The above is a summary of a number of the unique aspects, features, and advantages of the present disclosure. However, this summary is not exhaustive. Thus, these and other aspects, features, and advantages of the present disclosure will become more apparent from the following detailed description and the appended drawings, when considered in light of the claims provided herein.
BRIEF DESCRIPTION OF THE DRAWINGS
In the drawings appended hereto like reference numerals denote like elements between the various drawings. While illustrative, the drawings are not drawn to scale. In the drawings:
FIG. 1 is a side view of a first embodiment of a system for variable lithography, including a thermal printhead subsystem, according to the present disclosure.
FIGS. 2A and 2B are a cross-section and magnified view, respectively, of a portion of an imaging member including a reimageable surface layer, according to the present disclosure.
FIG. 3 is side view of a thermal printhead subsystem, according to the present disclosure.
FIG. 4 is a cut-away perspective view of a thermal printhead subsystem disposed proximate a dampening fluid layer, according to the present disclosure.
FIG. 5 is a top-view of a reimageable surface layer having a dampening fluid layer formed thereover and a thermal printhead selectively evaporating portions of the dampening fluid layer, according to the present disclosure.
FIG. 6 is an illustration of an embodiment in which the offset cylinder of a traditional offset printing system is retrofitted with a thermal printhead subsystem, according to the present disclosure.
FIG. 7 is an illustration of a plurality of thermal printheads arranged to image a single reimageable surface, according to the present disclosure.
FIG. 8 is a side-view illustration of a thermal printhead of a type that may be disposed over the surface of a dampening fluid form roller to impart a pattern-wise transfer of dampening fluid onto the reimageable surface used in a variable data lithography system according to the present disclosure.
FIG. 9 is a side-view illustration of a thermal printhead disposed over the surface of a dampening fluid form roller to impart a pattern-wise transfer of dampening fluid onto the reimageable surface used in a variable data lithography system according to the present disclosure.
We initially point out that description of well-known starting materials, processing techniques, components, equipment and other well-known details are merely summarized or are omitted so as not to unnecessarily obscure the details of the present invention. Thus, where details are otherwise well known, we leave it to the application of the present invention to suggest or dictate choices relating to those details.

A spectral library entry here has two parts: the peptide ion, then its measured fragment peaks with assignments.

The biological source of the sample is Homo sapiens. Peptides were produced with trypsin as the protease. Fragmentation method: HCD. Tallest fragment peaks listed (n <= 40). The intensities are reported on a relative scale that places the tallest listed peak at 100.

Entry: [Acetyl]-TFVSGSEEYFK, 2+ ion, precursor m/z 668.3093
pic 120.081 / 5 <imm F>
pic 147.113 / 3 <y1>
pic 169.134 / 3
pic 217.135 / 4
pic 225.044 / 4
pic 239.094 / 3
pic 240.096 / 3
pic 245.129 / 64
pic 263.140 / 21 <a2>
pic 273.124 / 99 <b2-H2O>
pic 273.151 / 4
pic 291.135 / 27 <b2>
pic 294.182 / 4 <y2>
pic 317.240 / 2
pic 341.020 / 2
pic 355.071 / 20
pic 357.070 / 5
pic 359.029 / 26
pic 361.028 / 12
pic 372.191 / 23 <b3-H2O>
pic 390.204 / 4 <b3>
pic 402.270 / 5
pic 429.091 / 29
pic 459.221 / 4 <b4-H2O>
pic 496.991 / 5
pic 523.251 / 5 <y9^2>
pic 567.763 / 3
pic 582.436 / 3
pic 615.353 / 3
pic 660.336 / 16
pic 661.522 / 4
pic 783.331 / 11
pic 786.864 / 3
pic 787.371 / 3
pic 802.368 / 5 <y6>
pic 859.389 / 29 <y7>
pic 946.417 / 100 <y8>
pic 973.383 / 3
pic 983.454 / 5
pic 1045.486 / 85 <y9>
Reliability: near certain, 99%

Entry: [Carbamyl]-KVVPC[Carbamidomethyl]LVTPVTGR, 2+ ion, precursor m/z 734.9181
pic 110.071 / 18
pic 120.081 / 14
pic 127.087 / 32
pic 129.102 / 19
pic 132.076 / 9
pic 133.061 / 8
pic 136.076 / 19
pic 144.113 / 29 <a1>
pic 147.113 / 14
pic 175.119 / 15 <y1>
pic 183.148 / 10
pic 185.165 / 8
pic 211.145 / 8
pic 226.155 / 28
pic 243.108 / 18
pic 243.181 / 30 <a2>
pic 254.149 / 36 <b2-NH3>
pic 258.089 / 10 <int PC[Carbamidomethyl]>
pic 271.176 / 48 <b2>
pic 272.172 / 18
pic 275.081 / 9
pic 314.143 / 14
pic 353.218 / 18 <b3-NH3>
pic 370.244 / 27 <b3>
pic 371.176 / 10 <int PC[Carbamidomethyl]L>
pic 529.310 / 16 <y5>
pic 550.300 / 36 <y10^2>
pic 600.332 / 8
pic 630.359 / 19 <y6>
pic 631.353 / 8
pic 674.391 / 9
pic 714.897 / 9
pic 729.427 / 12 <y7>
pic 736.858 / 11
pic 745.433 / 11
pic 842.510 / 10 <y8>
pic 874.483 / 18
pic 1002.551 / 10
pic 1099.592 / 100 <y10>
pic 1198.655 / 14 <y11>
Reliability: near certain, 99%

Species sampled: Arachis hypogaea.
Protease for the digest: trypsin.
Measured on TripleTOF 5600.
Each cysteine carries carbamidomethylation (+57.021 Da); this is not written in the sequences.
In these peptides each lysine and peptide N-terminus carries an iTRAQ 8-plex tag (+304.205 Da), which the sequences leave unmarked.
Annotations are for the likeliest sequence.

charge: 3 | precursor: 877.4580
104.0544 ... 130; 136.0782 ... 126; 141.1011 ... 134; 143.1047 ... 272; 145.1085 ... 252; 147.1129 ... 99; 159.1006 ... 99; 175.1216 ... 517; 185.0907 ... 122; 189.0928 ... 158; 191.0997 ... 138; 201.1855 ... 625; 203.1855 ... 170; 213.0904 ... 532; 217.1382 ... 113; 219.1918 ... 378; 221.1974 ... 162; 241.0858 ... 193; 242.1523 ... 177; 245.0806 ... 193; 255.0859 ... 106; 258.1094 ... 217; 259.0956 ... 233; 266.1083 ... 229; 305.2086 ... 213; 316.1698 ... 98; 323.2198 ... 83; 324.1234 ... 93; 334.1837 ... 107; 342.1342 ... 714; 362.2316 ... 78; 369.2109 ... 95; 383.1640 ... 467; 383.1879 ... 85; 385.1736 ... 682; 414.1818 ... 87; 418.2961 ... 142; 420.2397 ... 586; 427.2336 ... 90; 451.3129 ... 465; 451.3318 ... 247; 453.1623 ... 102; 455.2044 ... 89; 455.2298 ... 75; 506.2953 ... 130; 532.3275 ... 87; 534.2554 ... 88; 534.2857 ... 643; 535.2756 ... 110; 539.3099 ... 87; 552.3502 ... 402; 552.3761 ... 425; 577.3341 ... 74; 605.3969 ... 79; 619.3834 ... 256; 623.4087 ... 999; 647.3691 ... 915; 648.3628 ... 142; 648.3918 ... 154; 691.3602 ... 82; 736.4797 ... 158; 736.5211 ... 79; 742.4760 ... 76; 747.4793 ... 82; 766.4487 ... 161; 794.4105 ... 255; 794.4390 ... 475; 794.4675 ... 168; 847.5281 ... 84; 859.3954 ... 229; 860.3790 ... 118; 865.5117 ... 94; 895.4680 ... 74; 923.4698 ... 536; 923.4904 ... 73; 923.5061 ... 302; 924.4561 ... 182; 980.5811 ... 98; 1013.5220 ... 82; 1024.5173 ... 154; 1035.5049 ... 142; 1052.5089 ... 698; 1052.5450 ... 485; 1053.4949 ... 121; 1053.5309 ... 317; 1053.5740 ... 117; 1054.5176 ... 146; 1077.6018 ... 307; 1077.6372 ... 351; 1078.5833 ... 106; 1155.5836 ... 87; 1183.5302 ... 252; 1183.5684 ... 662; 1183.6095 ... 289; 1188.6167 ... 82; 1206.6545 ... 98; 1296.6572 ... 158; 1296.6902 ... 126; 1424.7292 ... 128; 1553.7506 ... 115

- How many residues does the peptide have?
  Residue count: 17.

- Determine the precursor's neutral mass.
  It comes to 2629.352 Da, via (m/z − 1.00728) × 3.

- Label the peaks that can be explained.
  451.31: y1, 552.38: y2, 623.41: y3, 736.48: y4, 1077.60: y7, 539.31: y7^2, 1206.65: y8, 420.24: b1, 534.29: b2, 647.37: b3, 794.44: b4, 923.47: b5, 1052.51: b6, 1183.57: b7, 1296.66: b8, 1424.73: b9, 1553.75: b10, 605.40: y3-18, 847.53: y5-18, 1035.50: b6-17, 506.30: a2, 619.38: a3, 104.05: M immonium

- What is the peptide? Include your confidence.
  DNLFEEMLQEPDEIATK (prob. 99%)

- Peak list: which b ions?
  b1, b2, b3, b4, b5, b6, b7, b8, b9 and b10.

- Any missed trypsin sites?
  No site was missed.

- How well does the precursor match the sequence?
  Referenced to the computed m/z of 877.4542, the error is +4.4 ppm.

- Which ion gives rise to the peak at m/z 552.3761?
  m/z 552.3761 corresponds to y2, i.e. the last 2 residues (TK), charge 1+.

With reference to FIG. 1, there is shown therein a first embodiment of a system 10 for variable lithography according to the present disclosure. System 10 comprises an imaging member 12, in this embodiment a drum, but may equivalently be a plate, belt, etc., surrounded by a number of subsystems. Imaging member 12 applies an ink image to substrate 14 at nip 16 where substrate 14 is pinched between imaging member 12 and an impression roller 18 in an image transfer subsystem. A wide variety of types of substrates, such as paper, plastic or composite sheet film, ceramic, glass, etc. may be employed. For clarity and brevity of this explanation we assume the substrate is paper, with the understanding that the present disclosure is not limited to that form of substrate. For example, other substrates may include cardboard, corrugated packaging materials, wood, ceramic tiles, fabrics (e.g., clothing, drapery, garments and the like), transparency or plastic film, metal foils, etc. A wide latitude of marking materials may be used including those with pigment densities greater than 10% by weight including but not limited to metallic inks or white inks useful for packaging. For clarity and brevity of this portion of the disclosure we generally use the term ink, which will be understood to include the range of marking materials such as inks, pigments, and other materials that may be applied by systems and methods disclosed herein.
The inked image from imaging member 12 may be applied to a wide variety of substrate formats, from small to large, without departing from the present disclosure. In one embodiment, imaging member 12 is at least 29 inches wide so that standard 4-sheet signature page or larger media format may be accommodated. The diameter of imaging member 12 must be large enough to accommodate various subsystems around its peripheral surface. In one embodiment, imaging member 12 has a diameter of 10 inches, although larger or smaller diameters may be appropriate depending upon the application of the present disclosure.